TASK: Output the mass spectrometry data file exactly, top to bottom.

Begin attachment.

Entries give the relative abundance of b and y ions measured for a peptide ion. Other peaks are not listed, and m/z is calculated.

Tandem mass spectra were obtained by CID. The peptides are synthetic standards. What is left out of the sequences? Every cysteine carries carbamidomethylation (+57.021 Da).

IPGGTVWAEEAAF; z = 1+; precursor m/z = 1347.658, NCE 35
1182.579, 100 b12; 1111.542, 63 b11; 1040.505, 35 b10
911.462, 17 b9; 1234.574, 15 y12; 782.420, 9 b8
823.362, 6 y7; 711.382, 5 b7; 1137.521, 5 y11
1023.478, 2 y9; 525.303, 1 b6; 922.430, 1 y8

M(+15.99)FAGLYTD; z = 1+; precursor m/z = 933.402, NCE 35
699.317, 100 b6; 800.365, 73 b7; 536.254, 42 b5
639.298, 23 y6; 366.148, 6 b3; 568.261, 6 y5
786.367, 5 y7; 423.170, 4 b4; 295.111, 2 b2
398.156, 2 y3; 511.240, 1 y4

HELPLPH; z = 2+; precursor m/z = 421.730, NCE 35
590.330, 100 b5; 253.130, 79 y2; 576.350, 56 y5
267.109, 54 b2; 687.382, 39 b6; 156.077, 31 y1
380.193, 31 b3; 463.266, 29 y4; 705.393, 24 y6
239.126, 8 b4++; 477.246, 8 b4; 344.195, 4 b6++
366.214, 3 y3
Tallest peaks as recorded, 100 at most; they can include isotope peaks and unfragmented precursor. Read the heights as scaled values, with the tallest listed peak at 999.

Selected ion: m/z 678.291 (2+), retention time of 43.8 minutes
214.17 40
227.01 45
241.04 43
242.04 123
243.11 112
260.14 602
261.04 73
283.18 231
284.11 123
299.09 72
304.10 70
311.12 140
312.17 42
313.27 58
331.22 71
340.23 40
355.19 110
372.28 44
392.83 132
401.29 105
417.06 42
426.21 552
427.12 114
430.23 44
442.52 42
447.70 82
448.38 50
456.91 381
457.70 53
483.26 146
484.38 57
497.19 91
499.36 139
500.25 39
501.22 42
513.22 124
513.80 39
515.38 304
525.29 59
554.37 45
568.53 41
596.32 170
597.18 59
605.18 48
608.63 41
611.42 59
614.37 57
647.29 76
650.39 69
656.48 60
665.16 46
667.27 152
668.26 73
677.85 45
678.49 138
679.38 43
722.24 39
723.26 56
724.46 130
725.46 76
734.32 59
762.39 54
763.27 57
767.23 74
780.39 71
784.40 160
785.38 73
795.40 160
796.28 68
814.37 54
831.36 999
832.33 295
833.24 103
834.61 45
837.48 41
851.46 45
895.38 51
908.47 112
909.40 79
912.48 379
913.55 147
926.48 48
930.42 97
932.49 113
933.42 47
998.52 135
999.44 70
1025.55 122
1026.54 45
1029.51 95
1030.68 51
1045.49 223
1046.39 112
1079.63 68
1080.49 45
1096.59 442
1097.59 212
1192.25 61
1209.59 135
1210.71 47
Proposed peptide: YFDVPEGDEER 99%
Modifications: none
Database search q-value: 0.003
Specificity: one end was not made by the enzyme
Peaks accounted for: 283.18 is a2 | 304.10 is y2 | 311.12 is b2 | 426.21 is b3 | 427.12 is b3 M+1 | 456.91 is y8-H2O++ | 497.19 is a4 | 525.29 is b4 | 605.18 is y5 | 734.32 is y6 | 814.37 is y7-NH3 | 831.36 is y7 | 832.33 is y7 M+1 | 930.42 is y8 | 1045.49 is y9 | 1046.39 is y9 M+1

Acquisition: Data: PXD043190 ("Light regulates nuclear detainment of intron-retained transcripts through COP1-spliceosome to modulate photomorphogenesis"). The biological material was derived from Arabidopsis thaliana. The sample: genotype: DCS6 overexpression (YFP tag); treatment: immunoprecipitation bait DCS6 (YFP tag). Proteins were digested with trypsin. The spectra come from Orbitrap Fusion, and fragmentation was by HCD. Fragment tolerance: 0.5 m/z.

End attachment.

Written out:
Entries give the relative abundance of b and y ions measured for a peptide ion. Other peaks are not listed, and m/z is calculated.

Tandem mass spectra were obtained by CID. The peptides are synthetic standards. What is left out of the sequences? Every cysteine carries carbamidomethylation (+57.021 Da).

IPGGTVWAEEAAF; z = 1+; precursor m/z = 1347.658, NCE 35
1182.579, 100 b12; 1111.542, 63 b11; 1040.505, 35 b10
911.462, 17 b9; 1234.574, 15 y12; 782.420, 9 b8
823.362, 6 y7; 711.382, 5 b7; 1137.521, 5 y11
1023.478, 2 y9; 525.303, 1 b6; 922.430, 1 y8

M(+15.99)FAGLYTD; z = 1+; precursor m/z = 933.402, NCE 35
699.317, 100 b6; 800.365, 73 b7; 536.254, 42 b5
639.298, 23 y6; 366.148, 6 b3; 568.261, 6 y5
786.367, 5 y7; 423.170, 4 b4; 295.111, 2 b2
398.156, 2 y3; 511.240, 1 y4

HELPLPH; z = 2+; precursor m/z = 421.730, NCE 35
590.330, 100 b5; 253.130, 79 y2; 576.350, 56 y5
267.109, 54 b2; 687.382, 39 b6; 156.077, 31 y1
380.193, 31 b3; 463.266, 29 y4; 705.393, 24 y6
239.126, 8 b4++; 477.246, 8 b4; 344.195, 4 b6++
366.214, 3 y3
Tallest peaks as recorded, 100 at most; they can include isotope peaks and unfragmented precursor. Read the heights as scaled values, with the tallest listed peak at 999.

Selected ion: m/z 678.291 (2+), retention time of 43.8 minutes
214.17 40
227.01 45
241.04 43
242.04 123
243.11 112
260.14 602
261.04 73
283.18 231
284.11 123
299.09 72
304.10 70
311.12 140
312.17 42
313.27 58
331.22 71
340.23 40
355.19 110
372.28 44
392.83 132
401.29 105
417.06 42
426.21 552
427.12 114
430.23 44
442.52 42
447.70 82
448.38 50
456.91 381
457.70 53
483.26 146
484.38 57
497.19 91
499.36 139
500.25 39
501.22 42
513.22 124
513.80 39
515.38 304
525.29 59
554.37 45
568.53 41
596.32 170
597.18 59
605.18 48
608.63 41
611.42 59
614.37 57
647.29 76
650.39 69
656.48 60
665.16 46
667.27 152
668.26 73
677.85 45
678.49 138
679.38 43
722.24 39
723.26 56
724.46 130
725.46 76
734.32 59
762.39 54
763.27 57
767.23 74
780.39 71
784.40 160
785.38 73
795.40 160
796.28 68
814.37 54
831.36 999
832.33 295
833.24 103
834.61 45
837.48 41
851.46 45
895.38 51
908.47 112
909.40 79
912.48 379
913.55 147
926.48 48
930.42 97
932.49 113
933.42 47
998.52 135
999.44 70
1025.55 122
1026.54 45
1029.51 95
1030.68 51
1045.49 223
1046.39 112
1079.63 68
1080.49 45
1096.59 442
1097.59 212
1192.25 61
1209.59 135
1210.71 47
Proposed peptide: YFDVPEGDEER 99%
Modifications: none
Database search q-value: 0.003
Specificity: one end was not made by the enzyme
Peaks accounted for: 283.18 is a2 | 304.10 is y2 | 311.12 is b2 | 426.21 is b3 | 427.12 is b3 M+1 | 456.91 is y8-H2O++ | 497.19 is a4 | 525.29 is b4 | 605.18 is y5 | 734.32 is y6 | 814.37 is y7-NH3 | 831.36 is y7 | 832.33 is y7 M+1 | 930.42 is y8 | 1045.49 is y9 | 1046.39 is y9 M+1

Acquisition: Data: PXD043190 ("Light regulates nuclear detainment of intron-retained transcripts through COP1-spliceosome to modulate photomorphogenesis"). The biological material was derived from Arabidopsis thaliana. The sample: genotype: DCS6 overexpression (YFP tag); treatment: immunoprecipitation bait DCS6 (YFP tag). Proteins were digested with trypsin. The spectra come from Orbitrap Fusion, and fragmentation was by HCD. Fragment tolerance: 0.5 m/z.